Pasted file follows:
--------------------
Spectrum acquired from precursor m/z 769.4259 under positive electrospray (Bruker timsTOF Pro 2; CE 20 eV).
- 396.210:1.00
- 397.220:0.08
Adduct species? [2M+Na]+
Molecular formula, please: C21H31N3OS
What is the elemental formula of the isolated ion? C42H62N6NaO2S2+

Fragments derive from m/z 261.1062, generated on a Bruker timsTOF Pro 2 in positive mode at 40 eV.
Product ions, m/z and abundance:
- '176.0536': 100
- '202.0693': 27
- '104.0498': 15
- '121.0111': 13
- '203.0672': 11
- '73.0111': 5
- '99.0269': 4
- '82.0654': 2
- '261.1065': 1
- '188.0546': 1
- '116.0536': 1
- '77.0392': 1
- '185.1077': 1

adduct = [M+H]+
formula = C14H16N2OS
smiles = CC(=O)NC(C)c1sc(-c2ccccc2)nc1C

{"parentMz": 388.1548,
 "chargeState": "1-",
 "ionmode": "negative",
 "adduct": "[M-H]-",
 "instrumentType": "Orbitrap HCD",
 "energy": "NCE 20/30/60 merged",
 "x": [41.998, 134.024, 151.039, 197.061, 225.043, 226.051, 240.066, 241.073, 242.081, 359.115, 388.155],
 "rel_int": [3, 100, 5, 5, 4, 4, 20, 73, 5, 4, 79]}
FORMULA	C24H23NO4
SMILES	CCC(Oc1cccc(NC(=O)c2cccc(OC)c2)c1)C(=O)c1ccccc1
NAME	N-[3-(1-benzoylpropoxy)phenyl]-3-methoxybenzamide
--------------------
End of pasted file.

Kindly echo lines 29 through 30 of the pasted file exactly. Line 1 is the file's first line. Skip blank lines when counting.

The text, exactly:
 "instrumentType": "Orbitrap HCD",
 "energy": "NCE 20/30/60 merged",